- Pursuing Eagle too early – We didn’t have time to get to this one, which is certain to generate a large discussion. As a sneak preview, someone mentioned there might be an issue whether a 13 year-old is “mature” enough to be an Eagle. Someone else countered with the idea that some 17 ½ year-olds might be less mature than some 13 year-olds. Finally, a senior member of council offered to gather some examples of boys who obtained their Eagle Rank as a thirteen year-old who are now pursuing PhDs.
- Consistency is key, whether between succeeding Scoutmasters or the Scoutmasters and the Committee.
- Consistency in Scoutmaster can affect Scout’s progress.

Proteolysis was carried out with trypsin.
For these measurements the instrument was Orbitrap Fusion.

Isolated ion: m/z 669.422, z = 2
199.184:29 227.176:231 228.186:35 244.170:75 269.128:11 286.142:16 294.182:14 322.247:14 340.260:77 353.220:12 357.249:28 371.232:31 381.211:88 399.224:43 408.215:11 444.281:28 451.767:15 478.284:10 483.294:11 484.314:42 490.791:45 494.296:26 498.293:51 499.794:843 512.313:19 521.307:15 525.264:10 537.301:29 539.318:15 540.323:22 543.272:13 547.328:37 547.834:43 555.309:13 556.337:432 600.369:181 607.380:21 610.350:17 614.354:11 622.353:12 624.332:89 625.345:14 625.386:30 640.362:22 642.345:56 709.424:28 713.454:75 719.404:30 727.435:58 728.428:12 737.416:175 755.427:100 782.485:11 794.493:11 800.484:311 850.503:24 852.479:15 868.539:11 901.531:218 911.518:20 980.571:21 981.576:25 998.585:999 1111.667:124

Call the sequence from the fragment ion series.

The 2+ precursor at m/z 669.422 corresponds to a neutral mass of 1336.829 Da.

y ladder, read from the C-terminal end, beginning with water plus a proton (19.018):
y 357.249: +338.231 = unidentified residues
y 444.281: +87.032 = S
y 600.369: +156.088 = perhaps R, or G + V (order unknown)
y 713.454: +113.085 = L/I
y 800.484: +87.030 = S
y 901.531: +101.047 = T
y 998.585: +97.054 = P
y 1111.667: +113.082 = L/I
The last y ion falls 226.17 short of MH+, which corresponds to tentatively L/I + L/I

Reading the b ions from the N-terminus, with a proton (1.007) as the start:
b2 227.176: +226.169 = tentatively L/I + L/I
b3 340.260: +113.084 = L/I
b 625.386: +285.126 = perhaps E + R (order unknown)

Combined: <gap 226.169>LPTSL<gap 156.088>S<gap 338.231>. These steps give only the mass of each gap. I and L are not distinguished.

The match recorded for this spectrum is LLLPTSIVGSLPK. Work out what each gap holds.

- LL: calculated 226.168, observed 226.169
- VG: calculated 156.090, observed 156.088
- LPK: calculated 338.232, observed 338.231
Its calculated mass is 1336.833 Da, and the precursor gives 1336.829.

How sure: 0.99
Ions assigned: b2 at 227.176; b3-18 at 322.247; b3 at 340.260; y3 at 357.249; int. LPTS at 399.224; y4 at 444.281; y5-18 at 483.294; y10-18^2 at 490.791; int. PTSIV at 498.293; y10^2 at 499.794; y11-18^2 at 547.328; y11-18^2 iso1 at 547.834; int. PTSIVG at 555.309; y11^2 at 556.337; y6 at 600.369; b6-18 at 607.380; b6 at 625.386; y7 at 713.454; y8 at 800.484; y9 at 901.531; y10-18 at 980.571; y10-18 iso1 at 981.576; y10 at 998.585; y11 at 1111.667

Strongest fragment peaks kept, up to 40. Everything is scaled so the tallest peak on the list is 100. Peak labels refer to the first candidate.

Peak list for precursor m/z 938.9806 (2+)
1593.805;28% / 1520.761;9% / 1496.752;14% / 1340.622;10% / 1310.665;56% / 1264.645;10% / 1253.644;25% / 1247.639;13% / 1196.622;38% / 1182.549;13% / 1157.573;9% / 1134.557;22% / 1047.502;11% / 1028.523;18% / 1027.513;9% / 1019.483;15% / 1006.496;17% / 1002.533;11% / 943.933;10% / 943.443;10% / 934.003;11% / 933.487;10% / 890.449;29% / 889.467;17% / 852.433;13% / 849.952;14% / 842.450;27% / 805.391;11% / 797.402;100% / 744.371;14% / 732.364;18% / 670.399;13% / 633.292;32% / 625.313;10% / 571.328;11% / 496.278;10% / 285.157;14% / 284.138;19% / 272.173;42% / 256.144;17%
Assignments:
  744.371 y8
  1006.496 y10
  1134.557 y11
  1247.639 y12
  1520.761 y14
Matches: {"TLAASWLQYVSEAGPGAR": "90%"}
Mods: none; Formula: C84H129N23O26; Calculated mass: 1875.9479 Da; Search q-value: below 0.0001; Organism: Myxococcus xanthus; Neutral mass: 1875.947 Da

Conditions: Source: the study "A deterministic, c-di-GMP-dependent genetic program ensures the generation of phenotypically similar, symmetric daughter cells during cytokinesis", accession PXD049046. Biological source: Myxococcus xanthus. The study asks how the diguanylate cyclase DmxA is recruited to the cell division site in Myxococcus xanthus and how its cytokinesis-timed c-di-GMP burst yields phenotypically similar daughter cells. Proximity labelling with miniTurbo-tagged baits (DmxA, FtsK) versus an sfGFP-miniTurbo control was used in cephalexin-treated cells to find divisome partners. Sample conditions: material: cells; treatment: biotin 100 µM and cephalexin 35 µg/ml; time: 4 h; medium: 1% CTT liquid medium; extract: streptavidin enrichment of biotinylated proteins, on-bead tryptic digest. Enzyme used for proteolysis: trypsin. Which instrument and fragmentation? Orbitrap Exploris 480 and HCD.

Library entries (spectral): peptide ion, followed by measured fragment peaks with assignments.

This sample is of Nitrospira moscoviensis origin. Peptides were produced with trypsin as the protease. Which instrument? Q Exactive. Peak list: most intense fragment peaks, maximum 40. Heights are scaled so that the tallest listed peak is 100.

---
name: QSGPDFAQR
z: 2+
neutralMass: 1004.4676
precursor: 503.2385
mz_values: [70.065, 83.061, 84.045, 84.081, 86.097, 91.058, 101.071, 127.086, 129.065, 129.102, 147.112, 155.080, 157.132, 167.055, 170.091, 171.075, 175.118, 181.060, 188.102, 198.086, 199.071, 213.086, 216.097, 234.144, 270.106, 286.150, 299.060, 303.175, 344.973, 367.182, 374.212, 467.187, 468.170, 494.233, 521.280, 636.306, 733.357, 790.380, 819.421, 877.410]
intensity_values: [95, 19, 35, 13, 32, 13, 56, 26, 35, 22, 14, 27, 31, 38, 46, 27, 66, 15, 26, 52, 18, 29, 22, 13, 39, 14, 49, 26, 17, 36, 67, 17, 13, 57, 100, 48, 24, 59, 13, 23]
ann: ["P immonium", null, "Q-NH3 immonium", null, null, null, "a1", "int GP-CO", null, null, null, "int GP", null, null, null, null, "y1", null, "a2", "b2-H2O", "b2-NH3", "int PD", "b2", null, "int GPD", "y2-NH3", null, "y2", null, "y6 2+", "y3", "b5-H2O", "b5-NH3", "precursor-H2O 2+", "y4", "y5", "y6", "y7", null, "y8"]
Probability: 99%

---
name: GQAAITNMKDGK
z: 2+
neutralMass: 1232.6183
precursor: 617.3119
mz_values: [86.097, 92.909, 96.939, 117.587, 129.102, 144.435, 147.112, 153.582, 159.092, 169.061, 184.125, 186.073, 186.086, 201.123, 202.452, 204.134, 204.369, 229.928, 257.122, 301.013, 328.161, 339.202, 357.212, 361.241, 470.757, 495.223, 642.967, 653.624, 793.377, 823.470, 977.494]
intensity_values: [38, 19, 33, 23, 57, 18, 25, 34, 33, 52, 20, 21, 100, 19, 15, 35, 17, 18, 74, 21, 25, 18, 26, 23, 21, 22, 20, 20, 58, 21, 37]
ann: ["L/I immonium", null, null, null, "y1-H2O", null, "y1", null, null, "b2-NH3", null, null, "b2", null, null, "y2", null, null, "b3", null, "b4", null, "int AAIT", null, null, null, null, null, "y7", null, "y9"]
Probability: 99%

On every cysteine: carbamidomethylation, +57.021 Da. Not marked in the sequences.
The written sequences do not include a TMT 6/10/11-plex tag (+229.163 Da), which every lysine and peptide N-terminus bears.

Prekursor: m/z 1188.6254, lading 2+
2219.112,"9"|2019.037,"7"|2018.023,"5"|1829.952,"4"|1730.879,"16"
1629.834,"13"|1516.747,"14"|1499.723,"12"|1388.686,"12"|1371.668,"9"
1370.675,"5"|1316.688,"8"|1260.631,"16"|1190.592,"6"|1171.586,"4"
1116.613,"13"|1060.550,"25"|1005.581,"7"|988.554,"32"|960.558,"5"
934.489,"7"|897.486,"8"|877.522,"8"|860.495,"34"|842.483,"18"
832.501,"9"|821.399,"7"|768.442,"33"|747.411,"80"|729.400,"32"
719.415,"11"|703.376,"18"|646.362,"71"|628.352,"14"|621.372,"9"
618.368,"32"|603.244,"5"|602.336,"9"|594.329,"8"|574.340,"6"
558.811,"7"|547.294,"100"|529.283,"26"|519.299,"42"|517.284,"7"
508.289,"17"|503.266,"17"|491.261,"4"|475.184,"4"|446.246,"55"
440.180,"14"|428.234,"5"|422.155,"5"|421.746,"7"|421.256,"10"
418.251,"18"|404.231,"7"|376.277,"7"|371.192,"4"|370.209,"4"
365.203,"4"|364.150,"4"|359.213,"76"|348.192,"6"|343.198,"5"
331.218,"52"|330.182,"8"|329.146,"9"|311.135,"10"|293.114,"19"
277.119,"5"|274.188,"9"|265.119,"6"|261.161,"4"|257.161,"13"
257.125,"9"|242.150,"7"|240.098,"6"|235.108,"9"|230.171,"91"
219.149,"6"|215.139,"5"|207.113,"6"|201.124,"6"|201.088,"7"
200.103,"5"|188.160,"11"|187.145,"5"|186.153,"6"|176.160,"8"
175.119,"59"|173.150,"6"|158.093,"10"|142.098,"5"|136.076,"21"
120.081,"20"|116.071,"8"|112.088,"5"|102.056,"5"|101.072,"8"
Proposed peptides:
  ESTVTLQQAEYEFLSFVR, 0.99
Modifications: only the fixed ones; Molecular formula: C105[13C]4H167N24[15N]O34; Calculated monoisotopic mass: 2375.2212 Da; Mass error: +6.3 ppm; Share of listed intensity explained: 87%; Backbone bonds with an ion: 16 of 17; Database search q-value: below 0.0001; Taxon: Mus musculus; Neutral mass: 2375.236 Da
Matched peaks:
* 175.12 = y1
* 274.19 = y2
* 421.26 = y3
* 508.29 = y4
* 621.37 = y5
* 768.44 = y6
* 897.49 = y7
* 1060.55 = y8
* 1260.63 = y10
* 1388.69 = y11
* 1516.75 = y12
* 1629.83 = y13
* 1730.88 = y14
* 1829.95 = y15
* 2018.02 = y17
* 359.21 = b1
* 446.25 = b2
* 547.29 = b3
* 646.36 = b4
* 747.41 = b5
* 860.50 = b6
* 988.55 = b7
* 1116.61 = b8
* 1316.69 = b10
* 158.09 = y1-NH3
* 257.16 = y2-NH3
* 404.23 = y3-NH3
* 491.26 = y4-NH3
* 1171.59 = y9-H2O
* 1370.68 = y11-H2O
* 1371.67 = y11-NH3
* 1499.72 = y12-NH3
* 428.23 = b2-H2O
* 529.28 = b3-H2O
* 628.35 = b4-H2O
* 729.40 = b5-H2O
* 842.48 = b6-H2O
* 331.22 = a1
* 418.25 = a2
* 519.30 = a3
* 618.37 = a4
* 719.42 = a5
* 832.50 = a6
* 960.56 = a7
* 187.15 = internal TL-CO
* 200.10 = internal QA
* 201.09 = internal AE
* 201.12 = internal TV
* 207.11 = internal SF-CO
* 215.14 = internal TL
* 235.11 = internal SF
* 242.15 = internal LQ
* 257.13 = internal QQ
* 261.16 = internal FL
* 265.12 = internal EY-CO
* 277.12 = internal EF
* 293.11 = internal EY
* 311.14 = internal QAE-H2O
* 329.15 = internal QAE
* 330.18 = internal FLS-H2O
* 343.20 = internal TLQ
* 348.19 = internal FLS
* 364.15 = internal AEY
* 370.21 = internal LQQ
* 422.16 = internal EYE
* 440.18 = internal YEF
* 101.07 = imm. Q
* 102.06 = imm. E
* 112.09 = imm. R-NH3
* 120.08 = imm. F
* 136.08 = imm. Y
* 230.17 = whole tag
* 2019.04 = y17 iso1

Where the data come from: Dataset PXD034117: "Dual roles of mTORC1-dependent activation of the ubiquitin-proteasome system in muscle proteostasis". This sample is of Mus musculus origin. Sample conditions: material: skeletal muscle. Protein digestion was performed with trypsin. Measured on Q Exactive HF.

- Committee Chair must be consistent in running the Board of Review.
- Scouts keeping records assist in demonstrating their skills and experience.
- Board of Review can be for other reasons (convictions, scout spirit, too long in rank, etc…).
- Death from the Skies – An astronomy book about 20 ways the Earth ends – If you didn’t believe in God before reading this book, you will after you read it. You can read a review of it here.
- Scoutmaster should prepare scouts for the questions that will be asked by the Eagle BOR.
- Disability confirmation lifts 18 year old expectation and changes MB expectations
- Troops should assign an ASM help with advancement review (this is in addition to the Advancement Chair serving on the Committee).
- Troops can use Council Committee for consultation.
- Troop Committee Chair is the heavy with parents and the boys, not the Scoutmaster.
- By the way, the Scout has the right to the Eagle Board of Review with or without the Scoutmaster signature.